Honoring her grandmother-in-law. Meghan Markle got emotional as she attended Queen Elizabeth II’s state funeral at Westminster Abbey.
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Following the end of the funeral service, British troops carried Her Majesty’s coffin out of the cathedral before it was driven to Wellington Arch for a final salute from soldiers. Members of the royal family — including the 41-year-old Suits alum — looked on from the Abbey entrance as it was loaded into the hearse. Meghan was even spotted wiping away a tear.
The “Archetypes” podcast host attended the memorial alongside her husband, Prince Harry. Their two children — Archie Harrison Mountbatten-Windsor and Lilibet Diana Mountbatten-Windsor — did not make an appearance.
While Archie, 3, and Lilibet, 15 months, did not attend the Westminster Abbey proceedings, Harry and Meghan’s niece and nephew — Prince George and Princess Charlotte — walked ahead of the California residents when the casket was brought into the chapel. (Prince William and Princess Kate‘s youngest son, Prince Louis, was also not in attendance.)
Despite Archie and Lilibet’s Monday absence on Monday, they were able to meet Her Majesty ahead of her death. While the Duke and Duchess of Sussex were still living in the U.K. when Archie was born in May 2019, the couple had moved to the U.S. before Lili arrived in June 2021. The queen was able to meet her youngest great-grandchild at her 1st birthday party when Harry and Meghan brought the kids to England for the monarch’s Platinum Jubilee.
“After reluctantly pulling out of Party at the Palace, spending time with her great-grandchildren and seeing Lilibet turn 1 added some light to her day,” a source told Us Weekly in June as Elizabeth struggled with mobility issues. “She thinks they’re adorable and gave Lili and Archie gifts.”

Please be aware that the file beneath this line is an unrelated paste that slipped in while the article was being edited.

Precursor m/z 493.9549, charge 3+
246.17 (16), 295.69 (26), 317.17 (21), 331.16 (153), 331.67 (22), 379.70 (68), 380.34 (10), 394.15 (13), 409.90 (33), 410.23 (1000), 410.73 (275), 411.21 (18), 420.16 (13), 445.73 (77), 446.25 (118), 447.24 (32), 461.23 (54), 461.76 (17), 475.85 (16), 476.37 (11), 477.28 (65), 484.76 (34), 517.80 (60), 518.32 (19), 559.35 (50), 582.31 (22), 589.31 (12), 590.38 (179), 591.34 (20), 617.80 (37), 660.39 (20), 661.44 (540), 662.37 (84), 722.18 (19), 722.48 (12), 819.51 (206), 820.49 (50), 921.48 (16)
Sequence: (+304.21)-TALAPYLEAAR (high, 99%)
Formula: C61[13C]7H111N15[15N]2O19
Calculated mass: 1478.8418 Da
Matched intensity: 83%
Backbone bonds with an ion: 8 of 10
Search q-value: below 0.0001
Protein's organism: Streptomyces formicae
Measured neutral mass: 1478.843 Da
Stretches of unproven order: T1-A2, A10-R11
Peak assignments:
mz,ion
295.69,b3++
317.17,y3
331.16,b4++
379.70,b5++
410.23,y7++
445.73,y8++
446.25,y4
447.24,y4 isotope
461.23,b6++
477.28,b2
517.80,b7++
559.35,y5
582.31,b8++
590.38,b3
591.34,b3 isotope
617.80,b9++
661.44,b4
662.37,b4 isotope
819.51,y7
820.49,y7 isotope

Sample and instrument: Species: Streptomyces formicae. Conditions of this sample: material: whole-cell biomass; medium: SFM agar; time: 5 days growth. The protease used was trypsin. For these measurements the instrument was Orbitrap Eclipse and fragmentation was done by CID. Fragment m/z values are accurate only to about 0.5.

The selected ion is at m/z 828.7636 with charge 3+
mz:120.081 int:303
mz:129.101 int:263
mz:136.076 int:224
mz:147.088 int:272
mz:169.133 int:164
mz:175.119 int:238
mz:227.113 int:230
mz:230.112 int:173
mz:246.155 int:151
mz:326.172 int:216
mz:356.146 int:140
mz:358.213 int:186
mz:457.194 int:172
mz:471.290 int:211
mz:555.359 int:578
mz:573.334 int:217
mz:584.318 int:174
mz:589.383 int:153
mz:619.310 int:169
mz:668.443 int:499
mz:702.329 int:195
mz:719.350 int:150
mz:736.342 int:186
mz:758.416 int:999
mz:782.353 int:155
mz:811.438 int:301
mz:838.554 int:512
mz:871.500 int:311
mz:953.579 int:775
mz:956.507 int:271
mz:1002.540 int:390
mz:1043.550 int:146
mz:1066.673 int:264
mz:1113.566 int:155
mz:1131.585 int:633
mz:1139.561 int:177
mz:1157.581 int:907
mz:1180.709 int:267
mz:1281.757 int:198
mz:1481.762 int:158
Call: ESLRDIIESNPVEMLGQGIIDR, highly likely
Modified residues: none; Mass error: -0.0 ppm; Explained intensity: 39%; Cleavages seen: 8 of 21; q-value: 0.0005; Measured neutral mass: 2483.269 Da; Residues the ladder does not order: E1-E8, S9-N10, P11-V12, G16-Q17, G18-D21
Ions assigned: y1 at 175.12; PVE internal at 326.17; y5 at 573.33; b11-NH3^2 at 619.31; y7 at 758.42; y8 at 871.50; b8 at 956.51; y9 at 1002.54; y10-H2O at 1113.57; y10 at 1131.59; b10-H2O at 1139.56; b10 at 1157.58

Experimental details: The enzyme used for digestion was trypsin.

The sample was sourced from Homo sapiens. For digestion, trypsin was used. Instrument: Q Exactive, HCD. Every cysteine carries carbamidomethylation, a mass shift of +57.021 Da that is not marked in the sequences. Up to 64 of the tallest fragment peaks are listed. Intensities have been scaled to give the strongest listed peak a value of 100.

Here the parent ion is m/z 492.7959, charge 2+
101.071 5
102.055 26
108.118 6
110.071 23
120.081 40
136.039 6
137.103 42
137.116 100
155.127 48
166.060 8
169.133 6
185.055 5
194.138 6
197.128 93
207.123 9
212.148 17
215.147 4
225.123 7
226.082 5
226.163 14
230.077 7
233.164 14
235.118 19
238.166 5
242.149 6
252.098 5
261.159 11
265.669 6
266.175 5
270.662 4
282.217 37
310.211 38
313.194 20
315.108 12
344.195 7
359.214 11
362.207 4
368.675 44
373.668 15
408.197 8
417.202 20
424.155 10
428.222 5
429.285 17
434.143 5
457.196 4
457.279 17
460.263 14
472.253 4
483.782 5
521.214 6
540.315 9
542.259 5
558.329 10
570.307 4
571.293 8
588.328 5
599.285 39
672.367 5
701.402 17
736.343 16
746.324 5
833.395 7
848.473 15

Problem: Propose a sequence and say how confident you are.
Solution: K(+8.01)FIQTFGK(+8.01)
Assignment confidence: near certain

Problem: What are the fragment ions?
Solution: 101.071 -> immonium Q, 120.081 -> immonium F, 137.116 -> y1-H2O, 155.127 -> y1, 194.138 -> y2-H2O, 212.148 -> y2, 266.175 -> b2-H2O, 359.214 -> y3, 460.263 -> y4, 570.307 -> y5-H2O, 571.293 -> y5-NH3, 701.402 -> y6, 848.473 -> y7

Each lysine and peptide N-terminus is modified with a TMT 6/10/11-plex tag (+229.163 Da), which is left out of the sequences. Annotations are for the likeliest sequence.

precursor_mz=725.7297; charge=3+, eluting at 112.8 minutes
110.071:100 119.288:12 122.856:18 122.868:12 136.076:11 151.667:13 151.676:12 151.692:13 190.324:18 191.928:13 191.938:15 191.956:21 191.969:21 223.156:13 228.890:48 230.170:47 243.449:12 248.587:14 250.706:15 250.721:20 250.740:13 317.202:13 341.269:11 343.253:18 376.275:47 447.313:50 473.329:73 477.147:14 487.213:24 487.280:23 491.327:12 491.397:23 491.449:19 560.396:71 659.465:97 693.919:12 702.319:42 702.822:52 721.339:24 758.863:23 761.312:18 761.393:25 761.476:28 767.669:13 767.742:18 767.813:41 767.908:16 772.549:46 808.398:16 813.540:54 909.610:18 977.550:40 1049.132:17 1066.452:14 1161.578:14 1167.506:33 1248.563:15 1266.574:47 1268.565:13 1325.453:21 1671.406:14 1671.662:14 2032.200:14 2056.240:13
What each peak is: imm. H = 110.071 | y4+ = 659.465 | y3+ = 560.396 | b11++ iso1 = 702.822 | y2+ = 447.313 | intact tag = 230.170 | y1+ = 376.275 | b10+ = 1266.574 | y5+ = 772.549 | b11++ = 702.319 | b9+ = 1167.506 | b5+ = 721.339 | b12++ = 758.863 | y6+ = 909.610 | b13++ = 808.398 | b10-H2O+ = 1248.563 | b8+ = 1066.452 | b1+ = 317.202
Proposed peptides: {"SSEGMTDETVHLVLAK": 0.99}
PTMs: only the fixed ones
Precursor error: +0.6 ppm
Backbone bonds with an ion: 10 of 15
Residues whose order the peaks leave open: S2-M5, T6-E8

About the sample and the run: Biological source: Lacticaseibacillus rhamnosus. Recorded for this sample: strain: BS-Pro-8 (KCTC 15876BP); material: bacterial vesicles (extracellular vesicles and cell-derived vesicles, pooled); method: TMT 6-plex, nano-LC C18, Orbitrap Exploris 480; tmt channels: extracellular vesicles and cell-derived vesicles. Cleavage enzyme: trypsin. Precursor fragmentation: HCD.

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Buckingham Palace confirmed on September 8 that the queen had died at the age of 96. Harry, who traveled to Scotland upon news that her health was declining, and Meghan were in the U.K. for an appearance at the time. The Archewell cofounders have subsequently stepped out for several appearances in honor of Harry’s grandmother, including a visit to mourners on the streets of Windsor, England, with Prince William and Princess Kate on September 10 and a service at Westminster Hall on Wednesday, September 14. Harry also joined William, 40, and his cousins for a final vigil with the casket at the hall on Saturday, September 17.
Compared to William and Kate’s kids — Prince George, 9, Princess Charlotte, 7, and Prince Louis, 4 — Harry and Meghan’s kids have likely spent less time with the British royal family following the couple’s decision to no longer be working senior members in 2020. Still, Harry and Meghan paid tribute to the late monarch with their daughter’s name — a nickname for Queen Elizabeth II. (Lilibet’s middle name is Diana after Harry’s late mother.)
“The Duke spoke with his family in advance of the announcement, in fact his grandmother was the first family member he called,” a statement denying speculation that the queen didn’t approve of the choice read in June 2021. “During that conversation, he shared their hope of naming their daughter Lilibet in her honor. Had she not been supportive, they would not have used the name.”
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After King Charles III took over the throne following the death of his mother, Archie and Lilibet, who do not currently have official royal titles, are able to be called prince and princess as their grandparent is the reigning monarch. The palace has yet to publicly comment on whether the kids will receive titles. Harry and Meghan gave up their His/Her Royal Highness titles as part of their deal to step back from their senior roles.
During his first address as king on September 9, Charles, 73, did give a shout-out to the Sussexes, noting: “I want also to express my love for Harry and Meghan, as they continue to build their lives overseas.”